North Vancouver Island has higher rate of child poverty than B.C. average: Report

An average of 1 in 5 children live in poverty in B.C.: (File Photo)

On average, there are more children on Vancouver Island living in poverty than other parts of British Columbia, according to a recent report by the First Call Child and Youth Advocacy Society.

The report, released Wednesday, found that as many as 1 in 3 children living on the north end of Vancouver Island are living in poverty.

The findings come from the 2021 BC Child Poverty Report Card which uses data from 2019.

Across the province, an average of 1 in 5 children live below the poverty line, according to the report.

The overall rate of 18.4 percent means British Columbia places eighth overall in the country.

First Call executive director Adrienne Montani says this is an improvement, as B.C. used to have the highest rates in Canada.

"The report shows the power of government policy and what it's done already," said Montani. "(Roughly) 93,000 children would have been in poverty if it weren’t for some of the government's income transfers."

She says the Canada Child Benefit payments are making a big difference, and the B.C. Child Opportunity Benefit is helpful as well. But, more work is still needed to alleviate the stress of living in poverty for all children in the province.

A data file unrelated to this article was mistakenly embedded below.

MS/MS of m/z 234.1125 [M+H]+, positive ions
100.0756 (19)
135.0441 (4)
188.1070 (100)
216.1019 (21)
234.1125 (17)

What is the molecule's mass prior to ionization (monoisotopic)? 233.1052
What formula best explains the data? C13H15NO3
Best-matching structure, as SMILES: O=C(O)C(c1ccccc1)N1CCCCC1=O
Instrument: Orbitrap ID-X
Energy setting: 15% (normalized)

"Most poor children in the province do live with parents that are in the work force, so the problem is low wages, or precarious work, or insufficient work," said Montani.

"So in our recommendation we definitely talk about housing, affordable housing (and) affordable childcare, two of the biggest costs that families – especially with young children – are facing," she said. "So bring those costs down and bring wages up."

In a statement, B.C.'s Minister of Social Development and Poverty Reduction, Nicholas Simons, said that the report shows improvement in the province.

"I am very pleased that the steps we are taking as a government reflect the priorities identified in the report, including strengthening employment standards, introducing sick leave, increasing the minimum wage, improving access to child care and raising social assistance rates," said Simons.

"In fact, today’s announcement of five days of permanent paid sick leave marks our latest step in ensuring British Columbians have the supports they need, and this was one of the top recommendations in the First Call report," he said.

The report also finds that although fewer children are living in poverty than in years past, those are living in poverty are further below the poverty line than ever before.

For some families, that means living $12,000 to $14,000 below the poverty line.

Findings from the report show single mothers have a greater struggle than their male counterparts, with women earning less on average.

Montani expects next year’s report with data from 2020, which will factor in the pandemic, will show particularly negative economic impacts for women, low-income workers and single parents.